The Weekly Spark: A Primer for Breaking Big Projects Down Into Manageable Parts

a primer for breaking things down

I am in the midst of a cool new project.  Want to know what it is?

I am writing medical school curriculum.

Pitiful me who was asked by the American Red Cross not to come back to any blood drives because I faint and am more trouble than my blood is worth is writing medical school curriculum.

And clumsy me who caught her pants on fire in Chemistry 2 class in high school is writing medical school curriculum.

And chatty me who got kicked out of biology class for being disruptive in high school because I whispered the answer to a review question when my friend didn’t hear the teacher is writing medical school curriculum.

Oh, the irony.

But, don’t worry too much after reading my tales of scientific mishap, you are still safe out in the world.  Because I am not writing any science curriculum.  I am writing reflection curriculum for these medical students so that, hopefully, we inspire really self-aware and thus more wholly compassionate physicians.  And because I believe getting really clear about who you are, what you are experiencing and how to grow from it, what you have to offer, and how you are meant to offer it is an urgent part of living with passion and on purpose, this project is really thrilling to me.

And, yet, I am writing medical school curriculum and that is a kinda huge concept.

A big enough one to stop me in my tracks because I don’t REALLY know how to do it when I say it like that.   But I don’t say it to myself like that and, thus, I am able to make it happen. And the thing I am using to make it happen isn’t some big secret.  The thing I do to make writing medical school curriculum or anything else possible is to whisk the concept away from its great big scary title and break it down into little tiny pieces that are totally not daunting.

Over the years, I’ve been asked a lot about how to break a project down.   And, truth be told, breaking things down into manageable pieces is one of the things that my Passion. Purpose. Plunge clients most appreciate about their retreats.  And breaking things down is a game changer for motivation and completion so this week’s spark is a primer for breaking things down.

Step 1: Gather information.  Once a new idea strikes you, get started by just gathering information.  Ask people you know what they know.  Google search out the wazoo.  Check out books.  Get a file folder (if paper is how you roll) or set up an Evernote file and gather everything.   Talk to the people with whom you are partnering (if that is part of it) and understand their roles and expectations.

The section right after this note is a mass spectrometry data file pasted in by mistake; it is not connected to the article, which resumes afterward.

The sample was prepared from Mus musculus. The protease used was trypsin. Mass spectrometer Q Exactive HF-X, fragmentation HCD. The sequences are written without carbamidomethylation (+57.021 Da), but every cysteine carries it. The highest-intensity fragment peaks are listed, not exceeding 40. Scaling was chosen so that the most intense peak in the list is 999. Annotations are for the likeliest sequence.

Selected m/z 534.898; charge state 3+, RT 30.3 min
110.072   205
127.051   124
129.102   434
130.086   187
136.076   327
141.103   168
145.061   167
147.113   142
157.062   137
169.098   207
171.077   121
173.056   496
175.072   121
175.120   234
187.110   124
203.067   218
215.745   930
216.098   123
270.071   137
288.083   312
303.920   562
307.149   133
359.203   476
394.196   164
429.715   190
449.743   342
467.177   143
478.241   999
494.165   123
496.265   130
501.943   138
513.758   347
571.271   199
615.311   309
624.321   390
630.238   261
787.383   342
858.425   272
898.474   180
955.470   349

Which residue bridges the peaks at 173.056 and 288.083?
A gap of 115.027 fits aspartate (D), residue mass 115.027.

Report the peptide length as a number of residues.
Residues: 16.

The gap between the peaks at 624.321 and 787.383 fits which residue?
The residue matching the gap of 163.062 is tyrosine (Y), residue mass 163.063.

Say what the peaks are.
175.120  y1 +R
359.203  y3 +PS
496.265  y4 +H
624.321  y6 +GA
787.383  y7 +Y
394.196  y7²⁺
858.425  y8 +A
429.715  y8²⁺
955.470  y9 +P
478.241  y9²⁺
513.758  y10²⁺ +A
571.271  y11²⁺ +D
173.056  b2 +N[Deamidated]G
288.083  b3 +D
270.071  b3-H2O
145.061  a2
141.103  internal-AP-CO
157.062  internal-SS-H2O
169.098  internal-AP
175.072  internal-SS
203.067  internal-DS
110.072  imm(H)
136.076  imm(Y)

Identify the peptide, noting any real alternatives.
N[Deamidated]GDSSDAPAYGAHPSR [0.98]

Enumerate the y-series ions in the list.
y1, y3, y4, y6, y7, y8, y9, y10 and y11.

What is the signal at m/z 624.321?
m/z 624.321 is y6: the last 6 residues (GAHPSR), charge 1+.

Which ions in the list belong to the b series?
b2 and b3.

Step 2:  Brain Dump.  Write out every single thought or idea you have right now.

Step 3:  Consider What Results You Want.  In the wise words of Stephen Covey, begin with the end in mind.  What result are you looking for?  Do you want to write a book?  Clean out your attic?  Get a promotion?  Redo your kid’s bedroom?  Write medical school curriculum?  Whatever it is, know exactly what your final “product” needs to be.   In my case, I have three final products when I am all done—a curriculum that the students will have in their hands to guide them through a year of the reflection curriculum as well as two workshops that I will lead with them—one at the beginning of the year and one at the end of the year.  Now, I know what I am working towards.

Step 4:  Name Your Deadline.  There may be a hard deadline (I know exactly what day I am walking into med school and delivering this workshop and I have to have the curriculum done by then) or it may be a self-imposed deadline (I want to have the attic done by September 30th).  We often resist self-imposed deadlines but deadlines really do help us get stuff done.  Try it.

Step 5:  Break It Into Pieces.  What all needs to be done to make this project happen?  If you are redoing your son’s bedroom, you might need to buy a new bed, paint an old dresser, find bedding, find a rug, create some art, and go through old clothes.  Whatever project you are eyeing, break it down into every piece that you can identify.  Then talk about it with someone else and see if they have more pieces to suggest.

Step 6:  Create a Timeline.  Alright, now that you know your deadline and all the pieces, apply it to a timeline.  One of the reasons why projects become overwhelming is because we try to do too much with them in a small period of time.  I find that spreading things out a bit, when I have the time, keeps my energy going through completion.  So, give yourself breathing room in between tasks (if you want to get your kid’s room done by September 30th, maybe one week you work on bedding, the next on a rug, the next on furniture, the next on art, etc).

Step 7:  Apply It To Your To Do Lists.  Now, you gotta make the pieces happen.  If your goal one week is to get the bedding figure out, maybe you look at options on Monday and Tuesday, let your child pick from some narrowed down options on Wednesday and order it on Thursday.  When I am working on a book project, I literally figure out how many pages have to be written each week day to meet my deadlines with a little bit of cushion and then I list “write x pages” on each day’s to do list.

Step 8:  Enjoy the Results!

What project are you working on right now?  How are you planning for it in a way that will help you get it done?  What are your secrets for getting things done?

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